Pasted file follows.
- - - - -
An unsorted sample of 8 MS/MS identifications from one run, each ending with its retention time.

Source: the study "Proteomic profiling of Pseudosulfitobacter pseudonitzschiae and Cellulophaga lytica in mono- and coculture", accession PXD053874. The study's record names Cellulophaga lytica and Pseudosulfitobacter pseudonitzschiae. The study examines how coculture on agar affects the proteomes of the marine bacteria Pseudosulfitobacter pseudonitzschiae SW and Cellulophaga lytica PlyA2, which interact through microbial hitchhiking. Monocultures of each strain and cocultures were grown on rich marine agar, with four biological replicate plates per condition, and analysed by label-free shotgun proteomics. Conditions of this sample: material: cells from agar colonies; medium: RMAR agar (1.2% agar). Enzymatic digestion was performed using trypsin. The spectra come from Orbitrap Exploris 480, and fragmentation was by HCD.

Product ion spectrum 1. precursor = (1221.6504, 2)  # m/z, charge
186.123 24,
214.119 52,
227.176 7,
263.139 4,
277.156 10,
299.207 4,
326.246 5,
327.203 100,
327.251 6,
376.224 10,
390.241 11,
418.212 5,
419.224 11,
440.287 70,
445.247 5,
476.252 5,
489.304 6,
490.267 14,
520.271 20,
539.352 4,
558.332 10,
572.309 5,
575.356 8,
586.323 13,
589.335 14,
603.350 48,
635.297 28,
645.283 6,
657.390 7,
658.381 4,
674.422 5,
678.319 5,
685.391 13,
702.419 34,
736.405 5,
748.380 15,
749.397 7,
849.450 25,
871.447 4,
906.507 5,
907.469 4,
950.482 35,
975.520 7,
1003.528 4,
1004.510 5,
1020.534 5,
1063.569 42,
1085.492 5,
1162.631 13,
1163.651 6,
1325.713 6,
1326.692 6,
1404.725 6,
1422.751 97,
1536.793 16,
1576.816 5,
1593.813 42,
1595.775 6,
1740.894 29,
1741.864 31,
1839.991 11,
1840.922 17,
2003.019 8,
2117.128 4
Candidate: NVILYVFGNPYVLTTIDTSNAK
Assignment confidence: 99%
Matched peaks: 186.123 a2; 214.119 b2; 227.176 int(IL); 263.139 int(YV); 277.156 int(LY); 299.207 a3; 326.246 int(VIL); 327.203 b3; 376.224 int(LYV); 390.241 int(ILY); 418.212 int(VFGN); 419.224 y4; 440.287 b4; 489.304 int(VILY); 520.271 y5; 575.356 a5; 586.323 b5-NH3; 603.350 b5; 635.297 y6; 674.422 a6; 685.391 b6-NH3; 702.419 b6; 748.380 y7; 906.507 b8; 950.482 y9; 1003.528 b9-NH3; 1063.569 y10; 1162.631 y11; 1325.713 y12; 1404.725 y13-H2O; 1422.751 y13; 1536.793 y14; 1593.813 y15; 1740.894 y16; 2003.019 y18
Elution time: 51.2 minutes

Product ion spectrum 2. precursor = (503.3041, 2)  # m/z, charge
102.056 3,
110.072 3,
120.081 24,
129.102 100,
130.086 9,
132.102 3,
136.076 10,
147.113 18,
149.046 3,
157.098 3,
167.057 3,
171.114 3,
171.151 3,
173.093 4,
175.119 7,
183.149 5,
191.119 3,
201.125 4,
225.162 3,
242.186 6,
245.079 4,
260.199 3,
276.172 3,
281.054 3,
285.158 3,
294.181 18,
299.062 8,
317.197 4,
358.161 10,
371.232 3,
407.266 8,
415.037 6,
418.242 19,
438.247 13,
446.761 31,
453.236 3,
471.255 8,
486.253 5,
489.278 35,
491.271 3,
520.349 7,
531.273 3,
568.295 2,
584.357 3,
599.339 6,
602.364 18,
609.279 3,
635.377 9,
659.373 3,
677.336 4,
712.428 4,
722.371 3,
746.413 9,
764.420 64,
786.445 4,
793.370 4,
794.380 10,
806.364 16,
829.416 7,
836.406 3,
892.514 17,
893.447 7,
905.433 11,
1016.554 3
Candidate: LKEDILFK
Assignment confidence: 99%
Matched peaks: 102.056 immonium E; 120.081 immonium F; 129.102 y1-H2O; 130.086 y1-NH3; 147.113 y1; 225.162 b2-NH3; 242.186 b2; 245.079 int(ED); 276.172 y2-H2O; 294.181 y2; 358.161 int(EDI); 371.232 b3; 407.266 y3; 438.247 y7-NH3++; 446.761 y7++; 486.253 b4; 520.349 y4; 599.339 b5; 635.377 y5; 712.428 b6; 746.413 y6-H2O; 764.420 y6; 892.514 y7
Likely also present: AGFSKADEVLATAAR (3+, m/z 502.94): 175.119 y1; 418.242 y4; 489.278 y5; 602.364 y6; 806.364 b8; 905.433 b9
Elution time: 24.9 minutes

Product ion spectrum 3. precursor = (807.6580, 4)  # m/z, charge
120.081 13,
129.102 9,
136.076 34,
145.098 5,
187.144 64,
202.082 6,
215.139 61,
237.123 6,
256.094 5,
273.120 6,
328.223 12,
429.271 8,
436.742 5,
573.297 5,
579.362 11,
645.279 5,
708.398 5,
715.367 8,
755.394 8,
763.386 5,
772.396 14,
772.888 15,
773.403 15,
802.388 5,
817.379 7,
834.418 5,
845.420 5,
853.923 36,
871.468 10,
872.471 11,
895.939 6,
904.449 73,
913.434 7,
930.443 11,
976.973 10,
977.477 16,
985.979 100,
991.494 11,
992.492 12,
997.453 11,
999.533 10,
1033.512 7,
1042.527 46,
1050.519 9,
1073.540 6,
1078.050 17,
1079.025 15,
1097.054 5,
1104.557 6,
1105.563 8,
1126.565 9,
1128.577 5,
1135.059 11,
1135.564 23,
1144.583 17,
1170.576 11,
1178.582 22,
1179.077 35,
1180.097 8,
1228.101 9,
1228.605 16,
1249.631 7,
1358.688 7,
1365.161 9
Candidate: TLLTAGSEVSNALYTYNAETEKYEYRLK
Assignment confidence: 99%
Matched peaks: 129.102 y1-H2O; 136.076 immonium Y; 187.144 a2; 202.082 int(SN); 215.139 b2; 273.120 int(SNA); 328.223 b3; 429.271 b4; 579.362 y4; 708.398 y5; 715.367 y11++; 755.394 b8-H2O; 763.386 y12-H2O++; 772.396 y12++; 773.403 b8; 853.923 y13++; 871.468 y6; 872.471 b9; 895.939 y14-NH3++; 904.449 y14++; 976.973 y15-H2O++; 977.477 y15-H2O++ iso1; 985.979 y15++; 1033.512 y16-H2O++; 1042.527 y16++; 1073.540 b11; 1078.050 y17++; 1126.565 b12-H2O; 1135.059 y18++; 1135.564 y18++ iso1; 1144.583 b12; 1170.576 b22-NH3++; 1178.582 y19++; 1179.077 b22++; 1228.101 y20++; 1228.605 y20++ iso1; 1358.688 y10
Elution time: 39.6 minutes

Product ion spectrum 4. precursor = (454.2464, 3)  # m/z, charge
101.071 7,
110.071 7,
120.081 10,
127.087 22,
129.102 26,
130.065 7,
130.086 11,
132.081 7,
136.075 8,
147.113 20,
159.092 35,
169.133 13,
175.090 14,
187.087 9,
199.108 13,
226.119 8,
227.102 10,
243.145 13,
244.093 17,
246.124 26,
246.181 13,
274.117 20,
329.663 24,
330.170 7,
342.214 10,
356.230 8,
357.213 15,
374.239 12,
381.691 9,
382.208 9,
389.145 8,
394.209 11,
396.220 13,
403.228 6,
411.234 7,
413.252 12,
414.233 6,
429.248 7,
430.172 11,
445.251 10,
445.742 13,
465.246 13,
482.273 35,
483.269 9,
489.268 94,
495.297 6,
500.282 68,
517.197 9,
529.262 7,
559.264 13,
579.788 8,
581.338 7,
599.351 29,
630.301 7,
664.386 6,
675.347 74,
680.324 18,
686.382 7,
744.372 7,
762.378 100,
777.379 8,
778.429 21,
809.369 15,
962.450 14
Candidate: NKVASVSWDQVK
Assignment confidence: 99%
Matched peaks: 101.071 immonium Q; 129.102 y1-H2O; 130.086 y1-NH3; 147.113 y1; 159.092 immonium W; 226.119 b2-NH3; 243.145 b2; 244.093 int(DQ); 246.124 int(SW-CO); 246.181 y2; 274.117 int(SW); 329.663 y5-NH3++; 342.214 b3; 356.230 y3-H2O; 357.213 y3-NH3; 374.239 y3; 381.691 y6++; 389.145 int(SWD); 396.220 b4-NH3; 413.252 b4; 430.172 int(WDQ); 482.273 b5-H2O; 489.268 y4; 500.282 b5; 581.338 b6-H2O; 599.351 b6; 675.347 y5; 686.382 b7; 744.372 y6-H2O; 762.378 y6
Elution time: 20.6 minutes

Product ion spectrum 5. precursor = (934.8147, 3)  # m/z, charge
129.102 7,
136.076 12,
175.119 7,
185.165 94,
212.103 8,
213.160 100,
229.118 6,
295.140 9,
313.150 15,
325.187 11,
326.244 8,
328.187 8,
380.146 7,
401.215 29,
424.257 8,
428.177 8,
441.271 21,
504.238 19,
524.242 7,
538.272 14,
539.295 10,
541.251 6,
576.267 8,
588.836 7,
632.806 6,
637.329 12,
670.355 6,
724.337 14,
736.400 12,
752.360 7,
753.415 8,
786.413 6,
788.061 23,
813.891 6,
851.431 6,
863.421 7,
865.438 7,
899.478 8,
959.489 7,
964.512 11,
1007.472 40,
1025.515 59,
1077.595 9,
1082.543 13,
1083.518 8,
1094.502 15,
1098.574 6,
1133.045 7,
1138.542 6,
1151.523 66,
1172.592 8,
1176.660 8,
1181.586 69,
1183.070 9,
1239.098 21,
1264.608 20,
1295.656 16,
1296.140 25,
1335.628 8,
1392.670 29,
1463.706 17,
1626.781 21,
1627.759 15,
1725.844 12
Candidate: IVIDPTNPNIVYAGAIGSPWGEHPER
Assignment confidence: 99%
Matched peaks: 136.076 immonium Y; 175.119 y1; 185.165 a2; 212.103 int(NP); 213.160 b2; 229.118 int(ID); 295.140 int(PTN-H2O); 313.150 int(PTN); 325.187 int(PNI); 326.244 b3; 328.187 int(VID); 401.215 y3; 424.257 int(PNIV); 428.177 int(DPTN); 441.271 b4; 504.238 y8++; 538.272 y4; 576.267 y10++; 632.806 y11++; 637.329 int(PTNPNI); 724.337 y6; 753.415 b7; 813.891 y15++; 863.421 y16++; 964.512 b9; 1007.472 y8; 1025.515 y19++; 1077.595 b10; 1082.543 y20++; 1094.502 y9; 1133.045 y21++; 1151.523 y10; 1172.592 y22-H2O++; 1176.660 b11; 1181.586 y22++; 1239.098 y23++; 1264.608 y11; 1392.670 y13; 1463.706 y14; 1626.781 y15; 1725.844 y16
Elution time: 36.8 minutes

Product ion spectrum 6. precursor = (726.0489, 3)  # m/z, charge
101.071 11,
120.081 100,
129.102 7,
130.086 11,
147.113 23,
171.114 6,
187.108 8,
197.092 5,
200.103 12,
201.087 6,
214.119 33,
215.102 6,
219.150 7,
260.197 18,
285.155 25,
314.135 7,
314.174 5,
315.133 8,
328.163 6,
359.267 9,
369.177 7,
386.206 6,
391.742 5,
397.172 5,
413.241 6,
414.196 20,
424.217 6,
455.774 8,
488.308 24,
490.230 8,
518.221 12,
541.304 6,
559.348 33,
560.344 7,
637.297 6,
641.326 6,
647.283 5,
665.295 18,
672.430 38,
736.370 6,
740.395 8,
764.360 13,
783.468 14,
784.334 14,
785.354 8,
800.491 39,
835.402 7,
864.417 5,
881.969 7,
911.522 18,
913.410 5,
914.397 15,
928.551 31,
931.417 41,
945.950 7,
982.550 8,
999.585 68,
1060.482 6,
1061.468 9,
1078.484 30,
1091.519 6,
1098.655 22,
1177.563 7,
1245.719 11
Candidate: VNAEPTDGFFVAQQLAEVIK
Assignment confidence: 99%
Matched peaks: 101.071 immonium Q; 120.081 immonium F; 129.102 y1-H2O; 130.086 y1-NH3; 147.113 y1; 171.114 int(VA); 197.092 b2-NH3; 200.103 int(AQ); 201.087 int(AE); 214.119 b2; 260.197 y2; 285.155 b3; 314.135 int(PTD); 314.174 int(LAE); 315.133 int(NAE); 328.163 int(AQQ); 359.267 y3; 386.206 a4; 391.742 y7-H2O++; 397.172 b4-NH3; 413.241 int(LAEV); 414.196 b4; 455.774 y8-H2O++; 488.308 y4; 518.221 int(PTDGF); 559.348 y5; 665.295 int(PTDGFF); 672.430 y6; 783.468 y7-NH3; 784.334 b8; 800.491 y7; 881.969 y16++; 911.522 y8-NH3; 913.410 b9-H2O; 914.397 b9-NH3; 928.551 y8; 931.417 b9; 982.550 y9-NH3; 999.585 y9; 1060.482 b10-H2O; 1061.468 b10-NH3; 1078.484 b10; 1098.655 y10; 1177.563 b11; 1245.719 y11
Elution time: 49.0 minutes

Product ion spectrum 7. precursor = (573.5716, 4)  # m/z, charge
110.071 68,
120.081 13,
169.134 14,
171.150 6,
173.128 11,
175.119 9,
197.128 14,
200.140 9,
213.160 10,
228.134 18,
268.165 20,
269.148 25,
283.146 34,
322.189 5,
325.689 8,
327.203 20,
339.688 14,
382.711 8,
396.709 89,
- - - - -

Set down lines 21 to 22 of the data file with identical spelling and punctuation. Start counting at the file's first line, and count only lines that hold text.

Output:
490.267 14,
520.271 20,